City Considering 'Viewshed' Restrictions to Protect Historic Structures

Preservation of historic structures, like the Alamo and the Spanish Colonial Missions, doesn't just involved preserving the buildings themselves, but the city also has to make sure that when people look at Mission San Jose, they don't see a thirty story skyscraper looming behind it, and destoying the historic feel of the structure, News Radio 1200 WOAI reports.

That's why the city is looking at what are called 'Viewshed' laws, to protect the area around the Missions and other historic structures, to make sure the view isn't cluttered with modern electric signs, buildings, theme park rides, and other items which would destroy the view.

"That basically allows for you to stand in front of the famous parapet of the Alamo, and see blue sky behind it," City Historic Preservation Director Shannon Miller told City Council.

She says currently, only the Alamo is protected by Viewshed laws, and it is important that the City expand those protections to other structures, especially the Missions, which are the only World Heritage Site in Texas.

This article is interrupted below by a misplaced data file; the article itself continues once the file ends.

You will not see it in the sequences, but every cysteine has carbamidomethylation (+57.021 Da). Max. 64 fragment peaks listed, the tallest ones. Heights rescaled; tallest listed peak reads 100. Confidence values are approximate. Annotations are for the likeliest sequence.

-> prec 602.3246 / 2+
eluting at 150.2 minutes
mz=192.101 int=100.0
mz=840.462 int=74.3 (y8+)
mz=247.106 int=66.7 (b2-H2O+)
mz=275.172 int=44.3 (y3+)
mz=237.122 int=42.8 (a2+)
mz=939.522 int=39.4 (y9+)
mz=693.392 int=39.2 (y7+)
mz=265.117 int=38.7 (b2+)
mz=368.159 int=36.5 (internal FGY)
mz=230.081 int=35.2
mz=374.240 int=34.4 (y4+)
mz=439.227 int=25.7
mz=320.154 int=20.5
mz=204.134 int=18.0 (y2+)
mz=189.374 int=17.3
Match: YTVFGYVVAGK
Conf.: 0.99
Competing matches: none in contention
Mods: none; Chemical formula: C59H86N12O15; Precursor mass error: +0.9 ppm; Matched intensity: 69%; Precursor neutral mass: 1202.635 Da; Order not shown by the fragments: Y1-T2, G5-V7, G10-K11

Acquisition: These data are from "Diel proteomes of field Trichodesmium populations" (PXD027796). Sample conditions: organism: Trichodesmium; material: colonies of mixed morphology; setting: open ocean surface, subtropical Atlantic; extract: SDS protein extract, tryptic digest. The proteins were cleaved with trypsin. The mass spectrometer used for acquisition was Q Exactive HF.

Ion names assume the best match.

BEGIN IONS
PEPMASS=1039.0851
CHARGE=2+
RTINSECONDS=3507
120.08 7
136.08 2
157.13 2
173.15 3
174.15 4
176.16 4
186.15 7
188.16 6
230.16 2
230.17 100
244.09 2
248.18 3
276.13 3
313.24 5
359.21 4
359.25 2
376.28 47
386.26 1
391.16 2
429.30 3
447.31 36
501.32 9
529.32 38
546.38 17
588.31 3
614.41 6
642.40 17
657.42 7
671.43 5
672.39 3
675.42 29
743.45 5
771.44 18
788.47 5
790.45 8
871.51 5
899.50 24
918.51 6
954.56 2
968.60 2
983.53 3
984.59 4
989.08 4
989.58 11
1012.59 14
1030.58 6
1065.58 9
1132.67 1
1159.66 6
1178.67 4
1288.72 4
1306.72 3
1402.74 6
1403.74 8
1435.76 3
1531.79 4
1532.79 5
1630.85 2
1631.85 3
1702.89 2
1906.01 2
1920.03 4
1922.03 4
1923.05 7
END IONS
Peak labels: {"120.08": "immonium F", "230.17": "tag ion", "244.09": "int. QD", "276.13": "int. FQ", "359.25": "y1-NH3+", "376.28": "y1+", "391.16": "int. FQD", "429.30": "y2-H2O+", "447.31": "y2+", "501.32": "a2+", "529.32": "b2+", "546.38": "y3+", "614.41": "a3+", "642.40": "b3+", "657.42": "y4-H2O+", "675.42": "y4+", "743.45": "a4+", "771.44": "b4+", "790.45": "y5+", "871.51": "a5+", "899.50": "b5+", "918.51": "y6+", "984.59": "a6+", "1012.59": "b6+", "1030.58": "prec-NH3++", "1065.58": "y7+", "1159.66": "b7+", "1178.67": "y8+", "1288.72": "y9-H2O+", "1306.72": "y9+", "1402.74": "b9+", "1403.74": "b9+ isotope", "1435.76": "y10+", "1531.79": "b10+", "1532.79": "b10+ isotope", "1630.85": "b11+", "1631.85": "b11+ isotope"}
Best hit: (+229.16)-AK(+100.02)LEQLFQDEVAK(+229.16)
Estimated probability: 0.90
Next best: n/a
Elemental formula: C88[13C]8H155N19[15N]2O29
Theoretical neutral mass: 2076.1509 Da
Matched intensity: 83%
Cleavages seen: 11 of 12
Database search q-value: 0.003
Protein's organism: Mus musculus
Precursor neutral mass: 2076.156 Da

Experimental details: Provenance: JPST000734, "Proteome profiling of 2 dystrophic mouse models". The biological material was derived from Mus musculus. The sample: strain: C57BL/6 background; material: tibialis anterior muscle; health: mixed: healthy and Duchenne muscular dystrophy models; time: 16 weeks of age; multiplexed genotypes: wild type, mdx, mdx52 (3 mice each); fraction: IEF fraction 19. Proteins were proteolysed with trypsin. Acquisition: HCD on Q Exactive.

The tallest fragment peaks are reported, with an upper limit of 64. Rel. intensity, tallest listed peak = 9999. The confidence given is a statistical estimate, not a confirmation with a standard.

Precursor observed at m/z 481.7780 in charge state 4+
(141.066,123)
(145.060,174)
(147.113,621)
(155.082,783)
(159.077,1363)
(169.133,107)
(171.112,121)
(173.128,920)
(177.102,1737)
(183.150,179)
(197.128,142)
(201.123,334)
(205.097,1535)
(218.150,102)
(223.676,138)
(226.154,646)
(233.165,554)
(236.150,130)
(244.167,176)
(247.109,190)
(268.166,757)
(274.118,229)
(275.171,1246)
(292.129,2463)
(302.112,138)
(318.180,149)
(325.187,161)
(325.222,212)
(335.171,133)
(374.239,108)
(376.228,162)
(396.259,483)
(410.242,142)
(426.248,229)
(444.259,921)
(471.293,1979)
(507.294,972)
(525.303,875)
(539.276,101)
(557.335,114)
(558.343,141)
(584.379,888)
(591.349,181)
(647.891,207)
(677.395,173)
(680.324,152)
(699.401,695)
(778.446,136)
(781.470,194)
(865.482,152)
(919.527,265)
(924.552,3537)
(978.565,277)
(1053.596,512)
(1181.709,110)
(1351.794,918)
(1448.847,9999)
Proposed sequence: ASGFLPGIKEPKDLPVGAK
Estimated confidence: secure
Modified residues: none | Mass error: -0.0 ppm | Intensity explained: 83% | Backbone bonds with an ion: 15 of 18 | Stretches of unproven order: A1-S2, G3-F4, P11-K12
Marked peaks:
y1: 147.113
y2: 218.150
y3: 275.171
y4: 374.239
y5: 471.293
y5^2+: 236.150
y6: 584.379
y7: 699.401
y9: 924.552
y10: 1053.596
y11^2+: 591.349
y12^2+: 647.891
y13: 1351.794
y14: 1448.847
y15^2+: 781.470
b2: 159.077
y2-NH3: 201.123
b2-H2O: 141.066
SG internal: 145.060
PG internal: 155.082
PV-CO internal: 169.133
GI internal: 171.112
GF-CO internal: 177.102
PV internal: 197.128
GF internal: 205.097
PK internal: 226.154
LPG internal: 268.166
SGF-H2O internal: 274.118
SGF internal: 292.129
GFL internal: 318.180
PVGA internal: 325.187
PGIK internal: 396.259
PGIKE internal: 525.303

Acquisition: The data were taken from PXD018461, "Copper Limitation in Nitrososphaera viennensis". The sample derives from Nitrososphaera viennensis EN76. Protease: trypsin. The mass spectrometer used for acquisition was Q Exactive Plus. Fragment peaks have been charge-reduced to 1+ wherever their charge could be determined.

"What are the views that make San Antonio special?" she asked.  "What are the views that normally show up in marketing materials for the city?  We want to make sure that those views are protected."

Viewshed protections would involve what is called a zoning 'overlay,' which is when new restrictions are added to what can and cannot be developed on a particular piece of property.

But while nobody wants to see the Golden Arches looming behind Mission Espada, Viewshed requirements come with some legal challenges.

Not only do they add new restrictions to what can be done with private property, which is always a challenge, 'overlay' zoning imposes restrictions on property which has already been purchased, perhaps with a goal of development.

Also, Miller said the City has to come up with Viewshed laws that protect historic structures which don't have a 'front door,' like the Hays Street Bridge.

That may involve more than the normal 'view cone' from the front of a building, to 360 degree restrictions around the entire structure.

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